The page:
The Montgomery bus boycott changed the way people lived and reacted to each
The American civil rights movement began a long time ago, as early as the
seventeenth century, with blacks and whites all protesting slavery together.
peak of the civil rights movement came in the 1950's starting with the successful
bus boycott in Montgomery Alabama.
The civil rights movement was lead by Dr.
Martin Luther King Jr., who preached nonviolence and love for your enemy.
"Love your enemies, we do not mean to love them as a friend
what the Greeks called agape-a disinterested love for all mankind.
This love is
our regulating ideal and beloved community our ultimate goal.
As we struggle here
in Montgomery, we are cognizant that we have cosmic companionship and that the
universe bends toward justice.
We are moving from the black night of segregation
to the bright daybreak of joy, from the midnight of Egyptian captivity to the
glittering light of Canaan freedom
explained Dr. King.
In the Cradle of the Confederacy, life for the white and the colored citizens
was completely segregated.
Segregated schools, restaurants, public water
fountains, amusement parks, and city buses were part of everyday life in
"Every person operating a bus line should provide equal accommodations.
such a manner as to separate the white people from Negroes."
buses, black passengers were required by city law to sit in the back of the
Negroes were required to pay their fare at the front of the bus,
then get off and reboard from the rear of the bus.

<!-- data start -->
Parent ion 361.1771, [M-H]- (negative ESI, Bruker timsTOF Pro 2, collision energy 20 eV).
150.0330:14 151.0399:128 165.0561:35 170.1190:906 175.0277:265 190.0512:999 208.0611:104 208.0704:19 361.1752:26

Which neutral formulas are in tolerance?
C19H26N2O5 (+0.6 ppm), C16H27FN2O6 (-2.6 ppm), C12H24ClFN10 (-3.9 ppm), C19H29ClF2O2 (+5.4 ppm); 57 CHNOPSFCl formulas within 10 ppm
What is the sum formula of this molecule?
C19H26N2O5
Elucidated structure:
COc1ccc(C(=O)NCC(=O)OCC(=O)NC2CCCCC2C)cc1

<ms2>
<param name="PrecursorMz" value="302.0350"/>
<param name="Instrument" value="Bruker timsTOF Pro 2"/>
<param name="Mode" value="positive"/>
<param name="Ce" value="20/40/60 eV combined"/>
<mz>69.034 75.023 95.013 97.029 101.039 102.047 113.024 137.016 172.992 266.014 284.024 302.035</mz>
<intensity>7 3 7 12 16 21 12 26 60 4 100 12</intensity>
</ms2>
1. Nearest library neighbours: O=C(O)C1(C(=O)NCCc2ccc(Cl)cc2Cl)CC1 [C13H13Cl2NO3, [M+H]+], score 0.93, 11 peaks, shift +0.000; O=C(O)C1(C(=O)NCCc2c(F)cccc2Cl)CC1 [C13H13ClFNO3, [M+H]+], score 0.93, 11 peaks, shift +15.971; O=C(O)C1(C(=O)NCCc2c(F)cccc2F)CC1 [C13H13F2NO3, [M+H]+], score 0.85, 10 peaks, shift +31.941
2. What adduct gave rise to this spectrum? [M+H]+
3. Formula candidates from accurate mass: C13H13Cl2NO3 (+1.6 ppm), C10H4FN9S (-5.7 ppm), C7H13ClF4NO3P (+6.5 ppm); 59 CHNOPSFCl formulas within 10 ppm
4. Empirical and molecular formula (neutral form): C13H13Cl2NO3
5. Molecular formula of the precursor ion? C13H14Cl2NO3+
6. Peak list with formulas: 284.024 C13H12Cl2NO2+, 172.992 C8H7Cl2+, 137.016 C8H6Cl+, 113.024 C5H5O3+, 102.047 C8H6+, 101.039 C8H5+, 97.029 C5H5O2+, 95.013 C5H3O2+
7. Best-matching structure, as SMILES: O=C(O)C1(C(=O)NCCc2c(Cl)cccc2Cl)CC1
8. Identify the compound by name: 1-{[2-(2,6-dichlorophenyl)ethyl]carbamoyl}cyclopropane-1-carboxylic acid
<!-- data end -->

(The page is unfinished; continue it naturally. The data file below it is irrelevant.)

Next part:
The front row seats were
reserved for white people, which left the back of the bus or no man's land for the
There was no sign declaring the seating arrangements of the buses, but
everyone knew them.
The Montgomery bus boycott started one of the greatest fights for civil
rights in the history of America.
Here in the old capital of the Confederacy,
"inspired by one women's courage; mobilized and organized by scores of grass-roots
leaders in churches, community organizations, and political clubs; called to new
visions of their best possibilities by a young black preacher named Martin Luther
King, Jr., a people was reawakening to its destiny. "
In 1953, the black community of Baton Rouge, Louisiana successfully
petitioned their city council to end segregated seating on public buses.
ordinance allowed the city buses to be seated on a first-come, first-served basis,
with the blacks still beginning their seating at the rear of the bus.
drivers, who were all white, ignored the new ordinance and continued to save seats
in front of the bus for white passengers.
In an effort to demand that the city
follow the new ordinance, the black community staged a one-day boycott of Baton
By the end of the day, Louisiana's attorney general decided that
the new ordinance was illegal and ruled that the bus drivers did not have to change
the seating arrangements on the buses.
Three months later a second bus boycott was started by Reverend T.J. Jemison.